Cronus to his well-beloved me, Greeting.
My good man, why this absurdity of writing to me about the25 state of the world, and advising redistribution of property? It is none of my business; the present ruler must see to that. It is an odd thing you should be the only person unaware that
[paragraph continues] I have long abdicated; my sons now administer various departments, of which the one that concerns you is mainly in the hands of Zeus; my own charge is confined to draughts and merry-making, song and good cheer, and that for one week only. As for the weightier matters you speak of, removal of inequalities and reducing of all men to one level of poverty or riches, Zeus must do your business for you. On the other hand, if any man is wronged or defrauded of his holiday privileges, that is a matter within my competence; and I am writing to the rich on the subject of dinners, and that pint of gold, and the raiment, directing them to send you what the season requires. The poor are reasonable there; it is right and proper for the rich to do these things, unless it turns out that they have good reasons to the contrary.
26Speaking generally, however, I must tell you that you are all in error; it is quite a misconception to imagine the rich in perfect bliss; they have no monopoly of life's pleasures because they can eat expensive food, drink too much good wine, revel in beauty, and go in soft raiment. You have no idea of how it works out. The resulting anxieties are very considerable. A ceaseless watch must be kept, or stewards will be lazy and dishonest, wine go sour, and grain be weeviled; the burglar will be off with the rich man's plate; agitators will persuade the people that he is meditating a coup d’état. And these are but a minute fraction of their troubles; if you could know their apprehensions and cares, you would think riches a thing to be avoided at all costs.
27Why, look at me; if wealth and dominion were good things, do you suppose I should have been fool enough to relinquish them, make room for others, and sit down like a common man content with a subordinate position? No, it was because I knew all the conditions the rich and powerful cannot escape that I had the sense to abdicate.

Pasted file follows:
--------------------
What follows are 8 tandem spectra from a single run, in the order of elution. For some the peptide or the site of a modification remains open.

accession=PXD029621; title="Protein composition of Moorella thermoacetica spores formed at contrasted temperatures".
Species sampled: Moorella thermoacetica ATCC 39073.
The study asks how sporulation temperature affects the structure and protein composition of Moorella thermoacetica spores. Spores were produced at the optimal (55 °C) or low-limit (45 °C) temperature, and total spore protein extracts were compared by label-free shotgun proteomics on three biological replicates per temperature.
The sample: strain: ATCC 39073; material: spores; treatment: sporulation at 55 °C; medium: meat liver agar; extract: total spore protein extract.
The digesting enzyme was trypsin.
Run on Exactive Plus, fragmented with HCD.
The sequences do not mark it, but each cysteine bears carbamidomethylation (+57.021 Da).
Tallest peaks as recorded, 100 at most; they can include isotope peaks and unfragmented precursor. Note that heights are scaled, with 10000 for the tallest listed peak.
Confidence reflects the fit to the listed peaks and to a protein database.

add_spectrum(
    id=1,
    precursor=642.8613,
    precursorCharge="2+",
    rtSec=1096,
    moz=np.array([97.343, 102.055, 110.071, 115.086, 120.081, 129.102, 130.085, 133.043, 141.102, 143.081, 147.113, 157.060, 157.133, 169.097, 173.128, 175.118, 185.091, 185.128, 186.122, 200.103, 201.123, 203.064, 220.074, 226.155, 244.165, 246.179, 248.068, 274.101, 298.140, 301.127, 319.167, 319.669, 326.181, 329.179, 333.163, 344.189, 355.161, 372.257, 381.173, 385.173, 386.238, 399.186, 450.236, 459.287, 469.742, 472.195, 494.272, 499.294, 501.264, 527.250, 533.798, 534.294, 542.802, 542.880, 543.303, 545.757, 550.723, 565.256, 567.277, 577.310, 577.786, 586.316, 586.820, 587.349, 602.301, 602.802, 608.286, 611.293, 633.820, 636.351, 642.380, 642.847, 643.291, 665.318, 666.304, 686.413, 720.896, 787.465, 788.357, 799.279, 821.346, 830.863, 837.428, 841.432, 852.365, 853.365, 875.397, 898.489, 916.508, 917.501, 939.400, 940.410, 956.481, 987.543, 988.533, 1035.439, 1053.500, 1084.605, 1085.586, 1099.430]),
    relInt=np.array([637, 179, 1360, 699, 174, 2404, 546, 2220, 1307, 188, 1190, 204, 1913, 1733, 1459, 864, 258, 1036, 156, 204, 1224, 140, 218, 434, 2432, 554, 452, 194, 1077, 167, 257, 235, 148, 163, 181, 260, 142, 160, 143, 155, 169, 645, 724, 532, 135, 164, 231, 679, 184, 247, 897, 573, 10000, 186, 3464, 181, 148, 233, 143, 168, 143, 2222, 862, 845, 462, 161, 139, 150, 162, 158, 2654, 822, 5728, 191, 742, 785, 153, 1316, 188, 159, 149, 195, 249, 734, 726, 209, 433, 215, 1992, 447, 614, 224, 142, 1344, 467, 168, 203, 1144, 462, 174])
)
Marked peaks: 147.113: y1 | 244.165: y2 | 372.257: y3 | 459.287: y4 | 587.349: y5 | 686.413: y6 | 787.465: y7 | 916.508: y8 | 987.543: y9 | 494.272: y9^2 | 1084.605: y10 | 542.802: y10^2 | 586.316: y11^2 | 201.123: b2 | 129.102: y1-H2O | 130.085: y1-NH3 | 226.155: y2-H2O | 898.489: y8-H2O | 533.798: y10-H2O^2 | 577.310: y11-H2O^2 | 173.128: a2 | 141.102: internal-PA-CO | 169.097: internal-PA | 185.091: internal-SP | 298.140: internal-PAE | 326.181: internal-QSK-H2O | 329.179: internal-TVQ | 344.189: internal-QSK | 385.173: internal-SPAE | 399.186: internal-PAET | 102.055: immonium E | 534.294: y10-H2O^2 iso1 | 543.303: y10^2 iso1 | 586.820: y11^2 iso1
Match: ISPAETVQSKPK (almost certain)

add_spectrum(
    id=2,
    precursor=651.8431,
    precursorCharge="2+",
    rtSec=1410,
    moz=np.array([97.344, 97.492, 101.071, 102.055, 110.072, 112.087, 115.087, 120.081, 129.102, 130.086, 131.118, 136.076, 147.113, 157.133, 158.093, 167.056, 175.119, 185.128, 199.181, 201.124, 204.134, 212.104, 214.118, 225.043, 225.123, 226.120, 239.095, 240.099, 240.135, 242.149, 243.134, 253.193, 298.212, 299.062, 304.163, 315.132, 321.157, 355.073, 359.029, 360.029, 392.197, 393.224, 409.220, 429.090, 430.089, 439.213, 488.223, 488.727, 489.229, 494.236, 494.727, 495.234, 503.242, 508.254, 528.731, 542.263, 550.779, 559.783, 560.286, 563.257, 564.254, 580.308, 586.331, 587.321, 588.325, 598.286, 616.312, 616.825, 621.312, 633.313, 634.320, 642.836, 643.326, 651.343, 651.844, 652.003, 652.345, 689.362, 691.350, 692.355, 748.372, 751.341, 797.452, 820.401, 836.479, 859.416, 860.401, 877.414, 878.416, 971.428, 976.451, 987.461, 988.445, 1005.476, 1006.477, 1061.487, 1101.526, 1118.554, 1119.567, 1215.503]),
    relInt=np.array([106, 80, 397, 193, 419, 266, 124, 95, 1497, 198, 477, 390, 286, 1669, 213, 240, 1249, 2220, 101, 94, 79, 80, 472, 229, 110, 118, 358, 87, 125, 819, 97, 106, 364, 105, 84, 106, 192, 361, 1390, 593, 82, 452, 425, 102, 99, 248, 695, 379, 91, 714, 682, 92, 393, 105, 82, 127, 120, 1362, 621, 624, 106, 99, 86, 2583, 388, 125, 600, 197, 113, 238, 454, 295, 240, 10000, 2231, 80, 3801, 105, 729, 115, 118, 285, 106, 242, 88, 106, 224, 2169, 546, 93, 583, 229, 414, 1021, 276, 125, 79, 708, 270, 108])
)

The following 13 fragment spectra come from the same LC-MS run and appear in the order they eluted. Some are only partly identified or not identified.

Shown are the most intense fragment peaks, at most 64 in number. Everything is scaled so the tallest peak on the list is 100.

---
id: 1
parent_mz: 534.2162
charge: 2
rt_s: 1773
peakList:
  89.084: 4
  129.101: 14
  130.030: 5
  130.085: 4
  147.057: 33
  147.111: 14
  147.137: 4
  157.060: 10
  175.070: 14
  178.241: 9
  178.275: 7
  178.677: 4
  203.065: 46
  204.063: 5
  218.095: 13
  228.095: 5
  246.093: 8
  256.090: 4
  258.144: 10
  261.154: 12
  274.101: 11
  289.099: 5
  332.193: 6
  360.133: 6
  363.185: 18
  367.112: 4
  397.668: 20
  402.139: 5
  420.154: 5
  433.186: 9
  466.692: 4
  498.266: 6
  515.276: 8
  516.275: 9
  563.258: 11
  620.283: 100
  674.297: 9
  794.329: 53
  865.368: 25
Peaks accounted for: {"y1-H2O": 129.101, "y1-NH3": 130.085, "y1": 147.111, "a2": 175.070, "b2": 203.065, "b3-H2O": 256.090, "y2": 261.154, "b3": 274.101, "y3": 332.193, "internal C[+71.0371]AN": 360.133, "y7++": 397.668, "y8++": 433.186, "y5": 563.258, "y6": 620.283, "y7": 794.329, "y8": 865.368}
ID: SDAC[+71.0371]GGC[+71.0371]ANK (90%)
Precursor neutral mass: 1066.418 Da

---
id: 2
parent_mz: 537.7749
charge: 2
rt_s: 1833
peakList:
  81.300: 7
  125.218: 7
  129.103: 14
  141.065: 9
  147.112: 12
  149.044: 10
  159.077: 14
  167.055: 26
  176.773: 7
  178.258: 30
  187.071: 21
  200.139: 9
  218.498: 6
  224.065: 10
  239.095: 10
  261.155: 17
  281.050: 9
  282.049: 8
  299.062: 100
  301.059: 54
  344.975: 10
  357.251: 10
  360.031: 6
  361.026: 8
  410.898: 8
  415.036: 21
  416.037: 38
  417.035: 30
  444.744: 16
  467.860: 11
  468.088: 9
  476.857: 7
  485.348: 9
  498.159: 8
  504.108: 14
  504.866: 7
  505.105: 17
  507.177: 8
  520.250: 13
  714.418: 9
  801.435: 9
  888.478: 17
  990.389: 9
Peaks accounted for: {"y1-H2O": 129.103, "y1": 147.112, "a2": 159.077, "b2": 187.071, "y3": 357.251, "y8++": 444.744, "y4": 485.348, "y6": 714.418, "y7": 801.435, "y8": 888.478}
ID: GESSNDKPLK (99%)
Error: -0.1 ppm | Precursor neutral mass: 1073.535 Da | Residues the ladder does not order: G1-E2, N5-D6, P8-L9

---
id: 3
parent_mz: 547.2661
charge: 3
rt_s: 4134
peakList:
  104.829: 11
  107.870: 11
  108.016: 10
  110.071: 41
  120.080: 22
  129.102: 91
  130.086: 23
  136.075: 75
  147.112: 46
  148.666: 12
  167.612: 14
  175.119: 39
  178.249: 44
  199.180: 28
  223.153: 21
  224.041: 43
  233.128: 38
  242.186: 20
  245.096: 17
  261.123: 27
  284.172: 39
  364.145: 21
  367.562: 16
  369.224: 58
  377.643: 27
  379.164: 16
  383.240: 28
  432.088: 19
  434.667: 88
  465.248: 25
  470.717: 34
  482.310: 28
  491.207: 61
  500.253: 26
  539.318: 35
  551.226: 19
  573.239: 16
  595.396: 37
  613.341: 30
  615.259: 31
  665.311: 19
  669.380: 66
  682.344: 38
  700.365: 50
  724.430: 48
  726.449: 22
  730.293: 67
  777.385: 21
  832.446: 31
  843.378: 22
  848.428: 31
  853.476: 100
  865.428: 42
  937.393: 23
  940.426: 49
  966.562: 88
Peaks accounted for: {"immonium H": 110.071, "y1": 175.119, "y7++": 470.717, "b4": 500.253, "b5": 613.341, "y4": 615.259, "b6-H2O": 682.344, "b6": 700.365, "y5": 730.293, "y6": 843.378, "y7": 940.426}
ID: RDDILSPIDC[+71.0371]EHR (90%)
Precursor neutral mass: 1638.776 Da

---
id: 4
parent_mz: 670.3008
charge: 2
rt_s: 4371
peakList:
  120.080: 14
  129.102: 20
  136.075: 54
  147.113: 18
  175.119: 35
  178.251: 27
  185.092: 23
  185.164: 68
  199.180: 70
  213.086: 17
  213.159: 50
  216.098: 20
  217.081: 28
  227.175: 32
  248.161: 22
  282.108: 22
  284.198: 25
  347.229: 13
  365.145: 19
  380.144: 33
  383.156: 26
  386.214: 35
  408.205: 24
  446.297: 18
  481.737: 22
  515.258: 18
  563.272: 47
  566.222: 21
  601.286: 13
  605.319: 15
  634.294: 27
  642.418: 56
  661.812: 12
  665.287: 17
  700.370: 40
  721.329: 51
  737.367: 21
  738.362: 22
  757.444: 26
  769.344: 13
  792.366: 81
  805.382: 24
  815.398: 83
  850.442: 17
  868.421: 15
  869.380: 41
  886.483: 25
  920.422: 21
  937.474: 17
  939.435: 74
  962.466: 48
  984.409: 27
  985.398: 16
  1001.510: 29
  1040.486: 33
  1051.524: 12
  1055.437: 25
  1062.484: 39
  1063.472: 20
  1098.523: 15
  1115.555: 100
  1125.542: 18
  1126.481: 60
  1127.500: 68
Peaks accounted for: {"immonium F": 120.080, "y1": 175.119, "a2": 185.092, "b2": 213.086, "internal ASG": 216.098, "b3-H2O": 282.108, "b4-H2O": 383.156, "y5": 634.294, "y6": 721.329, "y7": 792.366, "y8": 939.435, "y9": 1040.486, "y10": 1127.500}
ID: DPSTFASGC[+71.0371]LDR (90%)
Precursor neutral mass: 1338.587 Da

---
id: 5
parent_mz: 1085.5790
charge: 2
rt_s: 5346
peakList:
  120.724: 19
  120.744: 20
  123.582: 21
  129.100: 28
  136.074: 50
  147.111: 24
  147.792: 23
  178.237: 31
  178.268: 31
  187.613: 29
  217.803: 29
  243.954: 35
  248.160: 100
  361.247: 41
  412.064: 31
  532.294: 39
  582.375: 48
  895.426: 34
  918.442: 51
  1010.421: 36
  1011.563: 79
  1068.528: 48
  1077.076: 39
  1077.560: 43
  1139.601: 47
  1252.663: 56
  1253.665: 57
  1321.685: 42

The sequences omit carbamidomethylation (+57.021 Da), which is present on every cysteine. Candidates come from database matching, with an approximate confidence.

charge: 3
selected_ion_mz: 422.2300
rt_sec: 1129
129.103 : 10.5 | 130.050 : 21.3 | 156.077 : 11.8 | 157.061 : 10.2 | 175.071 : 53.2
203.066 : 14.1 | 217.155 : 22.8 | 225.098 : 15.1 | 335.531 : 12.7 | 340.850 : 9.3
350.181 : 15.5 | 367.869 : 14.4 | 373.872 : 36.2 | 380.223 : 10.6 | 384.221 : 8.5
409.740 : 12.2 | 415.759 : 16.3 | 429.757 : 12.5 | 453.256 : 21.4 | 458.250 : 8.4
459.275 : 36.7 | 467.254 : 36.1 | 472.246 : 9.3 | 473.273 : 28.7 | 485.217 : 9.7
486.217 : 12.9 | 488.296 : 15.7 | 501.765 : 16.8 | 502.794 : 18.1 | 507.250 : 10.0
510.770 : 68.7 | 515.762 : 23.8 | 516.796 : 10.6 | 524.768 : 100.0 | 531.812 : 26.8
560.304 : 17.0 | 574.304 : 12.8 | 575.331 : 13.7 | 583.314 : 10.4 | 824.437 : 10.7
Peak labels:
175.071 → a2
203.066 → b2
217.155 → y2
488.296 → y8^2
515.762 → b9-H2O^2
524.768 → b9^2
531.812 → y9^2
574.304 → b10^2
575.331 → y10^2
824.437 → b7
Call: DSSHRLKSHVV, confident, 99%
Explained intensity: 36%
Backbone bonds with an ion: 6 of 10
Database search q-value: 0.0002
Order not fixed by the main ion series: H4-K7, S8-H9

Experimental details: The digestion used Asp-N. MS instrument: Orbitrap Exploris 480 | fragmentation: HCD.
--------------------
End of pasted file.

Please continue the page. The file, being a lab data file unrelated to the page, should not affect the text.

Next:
You made a great fuss in your letter about their gorging on 28boar's head and pastry while your festival consists of a mouthful of cress or thyme or onion. Now, what are the facts? As to the immediate sensation, on the palate, there is little to choose between the two diets--not much to complain of in either; but with the after effects it is quite otherwise. You get up next morning without either the headache the rich man's wine leaves behind, or the disgusting queasiness that results from his surfeit of food. To these effects he adds those of nights given to lust and debauchery, and as likely as not reaps the fruit of his luxury in consumption, pneumonia, or dropsy. It is quite a difficult matter to find a rich man who is not deathly pale; most of them by the time they are old men use eight legs belonging to other people instead of their own two; they are gold without and rags within, like the stage hero's robes. No fish dinners for you, I admit; you hardly know what fish tastes like; but then observe, no gout or pneumonia either, nor other ailments due to other excesses. Apart from that. though, the rich themselves do not enjoy their daily over-indulgence in these things; you may see them as eager, and more, for a dinner of herbs as ever you are for game.
I say nothing of their other vexations--one has a disreputable 29 son, another a wife who prefers his slave to himself, another realizes that his minion yields to necessity what he would not to affection; there are numberless things, in fact, that you know nothing about; you only see their gold and purple, or catch sight of them behind their high-steppers, and open your mouths and abase yourselves before them. If you left them severely alone, if you did not turn to stare at their silver-plated carriages, if you did not while they were talking eye their emerald rings, or finger their clothes and admire the fineness of the texture, if you let them keep their riches to themselves, in short, I can assure you they would seek you out and implore
the favour of your company; you see, they must show you their couches and tables and goblets, the sole good of which is in the being known to possess them.
30You will find that most of their acquisitions are made for you; they are not for their own use, but for your astonishment. I am one that knows both lives, and I write this for your consolation. You should keep the feast with the thought in your minds that both parties will soon leave this earthly scene, they resigning their wealth, and you your poverty. However, I will write to them as I promised, and am confident that they will not disregard what I say.